Most smokers and smokeless tobacco (ST) users begin before the age of 18. In adolescents, the prevalence of ST use has been increasing and the prevalence of dual use for ST use and smoking is high, and even higher in Ohio than many other states. The current marketing environment will likely make this increase. However, almost nothing is known about adolescent initiation of ST and dual use with their trajectories to regular use and dependence;exposures through biomarkers, and;environmental and genetic risk factors. This project ad- dresses 3 FDA research priorities: 1) "What level of nicotine and other addictive substances in tobacco is associated with progression to dependence among smokeless tobacco users, including users of chewing tobacco, snuff, snus, and dissolvable tobacco products?" 2) "What novel biological and physiological markers (including genetic and epigenetic markers) are predictive of smoking-related and smokeless tobacco-related adverse. health outcomes?" 3) How does genetic variation in sensitivity to flavorings and taste influence tobacco addiction?" To do this, we will follow a cohort of adolescents and establish their trajectories from experimentation to regular use and dependence, their degree of nicotine exposure with biochemical confirmation, and their level of nicotine dependence (n=2,010, including a projected 661 tobacco users at the end of the study). We will measure carcinogen exposures and with concurrent cohort and family based association designs, we will consider various genetic risk factors.
The Specific Aims are: 1) To determine the time from experimentation to regular use/dependence for tobacco products (smoking, ST and dual use, including new and emerging products), based on nicotine levels in products and adjusted for predictors of initiation from the environment (e.g., family and peer tobacco use, advertising and media). We hypothesize that the time to regular use and dependence is less for dual users than for exclusive ST use or smoking. 2) To determine the differences in exposure to tobacco toxicants for daily or almost daily ST users, smokers, and dual users among adolescents using conventional and novel biomarkers of exposure (e.g. metabolomics). We hypothesize that exposures in dual users are higher than for ST users or smokers. 3) To identify genetics of susceptibility that influence ST use, smoking and dual use, i.e., the nicotine metabolic ratio and genes of nicotine metabolism, neurobehavior and taste perception. We hypothesize that genetic susceptibilities and gene-environment interactions leads to increased initiation and type of tobacco use, including dual use. The field work will be conducted by the Research, Survey and Retention Core, and using the same cohort to be studied in companion Project 1, providing a rich resource for information about exposure to marketing and perceptions. To enhance the generalizability of our research results, we will study both rural and urban adolescent males, and their families. We will enhance synergy among the projects that use shared measures. The information from this study will help FDA decision making about what restrictions, if any, to place on the marketing of tobacco products in the context of youth initiation and dual use, the regulation of tobacco marketing and promotion, the decision to target healthrelated communications to adolescents susceptible to dual use, development of product standards related to exposures and flavorings, and the development of better tests to identify tobacco-related health risks.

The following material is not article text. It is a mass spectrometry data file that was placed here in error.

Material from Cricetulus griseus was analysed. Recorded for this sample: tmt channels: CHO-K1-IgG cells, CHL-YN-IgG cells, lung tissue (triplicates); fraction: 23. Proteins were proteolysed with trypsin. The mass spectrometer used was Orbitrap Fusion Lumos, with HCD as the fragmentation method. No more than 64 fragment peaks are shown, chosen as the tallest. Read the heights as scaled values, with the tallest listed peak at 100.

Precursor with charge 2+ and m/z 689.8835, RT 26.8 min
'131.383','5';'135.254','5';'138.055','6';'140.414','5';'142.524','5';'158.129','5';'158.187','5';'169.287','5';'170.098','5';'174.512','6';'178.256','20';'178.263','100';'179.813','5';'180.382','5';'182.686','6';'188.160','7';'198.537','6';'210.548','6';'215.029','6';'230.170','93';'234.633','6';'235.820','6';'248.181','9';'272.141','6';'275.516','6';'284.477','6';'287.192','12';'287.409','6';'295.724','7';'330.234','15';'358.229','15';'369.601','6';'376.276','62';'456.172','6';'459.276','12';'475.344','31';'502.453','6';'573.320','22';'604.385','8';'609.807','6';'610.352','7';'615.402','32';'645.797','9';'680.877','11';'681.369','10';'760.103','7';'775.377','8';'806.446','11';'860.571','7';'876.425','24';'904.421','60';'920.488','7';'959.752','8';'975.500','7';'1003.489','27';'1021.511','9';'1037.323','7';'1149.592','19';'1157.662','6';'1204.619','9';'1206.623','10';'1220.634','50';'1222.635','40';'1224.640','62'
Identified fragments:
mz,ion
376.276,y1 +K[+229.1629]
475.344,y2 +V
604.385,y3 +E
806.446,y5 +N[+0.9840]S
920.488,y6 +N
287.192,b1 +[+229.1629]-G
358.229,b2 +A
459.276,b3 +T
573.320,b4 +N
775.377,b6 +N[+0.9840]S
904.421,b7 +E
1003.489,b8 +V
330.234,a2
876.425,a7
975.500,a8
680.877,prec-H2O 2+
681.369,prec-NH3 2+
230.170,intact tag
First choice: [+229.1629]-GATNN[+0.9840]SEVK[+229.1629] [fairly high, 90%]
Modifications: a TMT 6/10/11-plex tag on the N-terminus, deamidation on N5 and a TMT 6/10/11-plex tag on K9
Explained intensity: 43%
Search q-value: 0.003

National Institute of Health (NIH)
National Cancer Institute (NCI)
Specialized Center (P50)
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Special Emphasis Panel (ZRG1-BDCN-A)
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Ohio State University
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